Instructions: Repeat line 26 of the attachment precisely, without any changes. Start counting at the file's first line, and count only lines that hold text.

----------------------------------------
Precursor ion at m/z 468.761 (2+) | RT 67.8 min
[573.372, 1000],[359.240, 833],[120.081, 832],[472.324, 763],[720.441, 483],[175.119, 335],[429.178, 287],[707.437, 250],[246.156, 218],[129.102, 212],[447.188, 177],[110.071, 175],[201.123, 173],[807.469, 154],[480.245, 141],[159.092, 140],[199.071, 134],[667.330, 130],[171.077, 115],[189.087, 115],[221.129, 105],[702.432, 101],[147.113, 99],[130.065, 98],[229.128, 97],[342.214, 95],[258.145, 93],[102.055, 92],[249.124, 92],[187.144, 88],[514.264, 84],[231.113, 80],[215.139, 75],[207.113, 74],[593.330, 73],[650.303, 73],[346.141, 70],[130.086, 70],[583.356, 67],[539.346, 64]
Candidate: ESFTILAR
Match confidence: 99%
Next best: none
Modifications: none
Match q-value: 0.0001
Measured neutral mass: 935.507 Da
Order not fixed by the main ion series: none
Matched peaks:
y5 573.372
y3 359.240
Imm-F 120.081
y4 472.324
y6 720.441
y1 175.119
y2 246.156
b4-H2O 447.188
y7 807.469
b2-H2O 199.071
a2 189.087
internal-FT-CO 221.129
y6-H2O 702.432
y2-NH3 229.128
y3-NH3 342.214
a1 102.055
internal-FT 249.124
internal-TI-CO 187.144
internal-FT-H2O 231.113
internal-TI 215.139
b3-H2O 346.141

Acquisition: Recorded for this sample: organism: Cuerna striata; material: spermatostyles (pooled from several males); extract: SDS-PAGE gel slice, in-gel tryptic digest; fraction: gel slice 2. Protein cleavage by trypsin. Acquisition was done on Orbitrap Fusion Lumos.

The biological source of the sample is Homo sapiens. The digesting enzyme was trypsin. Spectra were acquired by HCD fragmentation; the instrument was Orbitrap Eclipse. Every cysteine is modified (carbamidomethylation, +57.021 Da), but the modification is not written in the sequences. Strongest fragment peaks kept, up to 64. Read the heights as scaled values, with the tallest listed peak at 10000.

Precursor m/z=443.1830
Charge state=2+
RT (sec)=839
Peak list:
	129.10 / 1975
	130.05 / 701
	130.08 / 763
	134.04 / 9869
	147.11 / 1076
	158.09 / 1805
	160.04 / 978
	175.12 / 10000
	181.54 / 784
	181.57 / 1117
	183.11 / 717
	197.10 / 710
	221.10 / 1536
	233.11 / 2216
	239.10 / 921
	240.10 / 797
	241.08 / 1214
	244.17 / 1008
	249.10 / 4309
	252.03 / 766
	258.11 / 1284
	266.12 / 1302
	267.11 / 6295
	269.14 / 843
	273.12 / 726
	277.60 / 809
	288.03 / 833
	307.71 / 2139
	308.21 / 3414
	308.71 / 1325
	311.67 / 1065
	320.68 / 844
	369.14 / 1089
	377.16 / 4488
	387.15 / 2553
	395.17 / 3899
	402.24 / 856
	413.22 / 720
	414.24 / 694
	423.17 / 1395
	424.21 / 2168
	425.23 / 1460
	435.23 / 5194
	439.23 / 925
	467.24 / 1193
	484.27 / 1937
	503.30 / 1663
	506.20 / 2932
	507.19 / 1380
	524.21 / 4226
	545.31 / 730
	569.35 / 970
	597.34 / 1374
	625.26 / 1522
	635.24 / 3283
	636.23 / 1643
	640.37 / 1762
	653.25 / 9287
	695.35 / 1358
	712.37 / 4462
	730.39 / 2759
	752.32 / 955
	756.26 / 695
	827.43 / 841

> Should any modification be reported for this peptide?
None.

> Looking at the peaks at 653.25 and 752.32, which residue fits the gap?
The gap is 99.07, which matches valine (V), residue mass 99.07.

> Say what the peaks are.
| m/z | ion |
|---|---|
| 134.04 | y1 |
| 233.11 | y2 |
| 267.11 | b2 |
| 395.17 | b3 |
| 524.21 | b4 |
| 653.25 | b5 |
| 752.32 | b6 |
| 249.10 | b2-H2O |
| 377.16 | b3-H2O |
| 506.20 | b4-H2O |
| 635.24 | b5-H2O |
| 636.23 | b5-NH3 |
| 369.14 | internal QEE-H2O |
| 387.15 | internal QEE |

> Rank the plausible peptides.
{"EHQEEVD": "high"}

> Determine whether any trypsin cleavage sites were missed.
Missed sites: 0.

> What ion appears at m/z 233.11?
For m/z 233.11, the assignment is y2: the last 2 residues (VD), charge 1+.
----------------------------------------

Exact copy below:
a1 102.055